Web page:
Deadheading is the removal of spent flowers before they go to seed. Some people refer to deadheading as pinching. The reason for doing it varies with the plant but, in any case, it conserves energy that the plant can direct elsewhere.
Removing spent flowers from most annuals will often result in a new flush of flowers. Keep doing it as long as the plants keep pushing new flowers and you may be able to enjoy blooms from the same plants all season long. Annuals live for only one season so the main reason for their being is to flower, drop seed to continue the species and then die. Deadheading may extend their life by encouraging them to reflower over and over until their flowers successfully go to seed.
Bulbs are different. Removing the flowers when they begin to wilt but before they go to seed won’t result in a new flush of flowers. They’re one and done for the year. However, they need energy to produce next year’s beautiful floral display. Removing spent flowers will let the plants direct food being made by the green leaves to the roots, rather than to the seed making process. That’s why it’s important to keep the leaves in place for as long as they’re green. The food being made through the process of photosynthesis will be stored in the roots (bulbs) until next spring when it will direct its energy to once again welcome spring with beautiful flowers.
When the leaves turn yellow or brown, that’s the time to remove them. It’s a good idea to identify where your bulbs are planted with tags stuck in the ground. The more information you can put on the tag the better. At least identify what the plant is and the color of the blooms. This will reduce the chance that you’ll inadvertently dig them up while working in the garden. It’ll also keep you from mistakenly mixing up colors if you plant more bulbs in the same bed this fall.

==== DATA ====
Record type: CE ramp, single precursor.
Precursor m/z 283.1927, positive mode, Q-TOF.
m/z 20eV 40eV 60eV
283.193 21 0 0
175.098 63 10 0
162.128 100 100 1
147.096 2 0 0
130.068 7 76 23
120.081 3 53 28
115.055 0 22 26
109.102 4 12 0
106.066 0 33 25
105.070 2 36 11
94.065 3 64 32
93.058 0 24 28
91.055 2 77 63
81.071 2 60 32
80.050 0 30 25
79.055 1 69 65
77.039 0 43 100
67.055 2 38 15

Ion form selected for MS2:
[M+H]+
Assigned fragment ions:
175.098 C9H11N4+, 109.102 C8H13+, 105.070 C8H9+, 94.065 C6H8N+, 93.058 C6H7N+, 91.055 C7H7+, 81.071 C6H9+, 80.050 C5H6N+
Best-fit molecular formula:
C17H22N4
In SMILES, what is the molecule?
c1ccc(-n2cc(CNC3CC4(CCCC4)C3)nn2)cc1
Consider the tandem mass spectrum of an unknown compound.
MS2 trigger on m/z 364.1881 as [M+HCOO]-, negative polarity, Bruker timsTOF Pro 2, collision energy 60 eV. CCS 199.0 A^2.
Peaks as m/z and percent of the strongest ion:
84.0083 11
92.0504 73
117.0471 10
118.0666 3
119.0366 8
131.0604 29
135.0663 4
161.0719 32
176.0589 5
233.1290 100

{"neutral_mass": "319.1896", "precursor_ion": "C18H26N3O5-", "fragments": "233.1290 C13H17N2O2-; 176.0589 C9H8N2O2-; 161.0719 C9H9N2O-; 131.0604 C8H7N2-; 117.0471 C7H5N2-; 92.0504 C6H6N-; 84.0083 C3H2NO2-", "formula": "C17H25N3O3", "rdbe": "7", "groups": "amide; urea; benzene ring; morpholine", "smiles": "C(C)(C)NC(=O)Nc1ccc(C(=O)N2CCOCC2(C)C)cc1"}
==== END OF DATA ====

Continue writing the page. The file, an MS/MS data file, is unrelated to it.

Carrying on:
What about flowering shrubs? You can deadhead these, too, but don’t expect a second flush of flowers. Most shrubs only bloom once a year. A few, such as Buddleia (butterfly bush), have a long blooming period so they’re in flower continuously from spring to fall. Deadheading flowering shrubs will keep them looking tidy and encourage them to direct the energy that would be used in the seeding process to other life-enhancing purposes.
Some gardeners interpret the term “pinching” as the only way to remove spent flowers. However, some plants have very thick stems, making pinching difficult, resulting in a ragged stub. Using pruning shears, or even kitchen shears is perfectly acceptable. Scissors will give you a nice, clean cut rather than looking like a leftover from a critter’s dinner.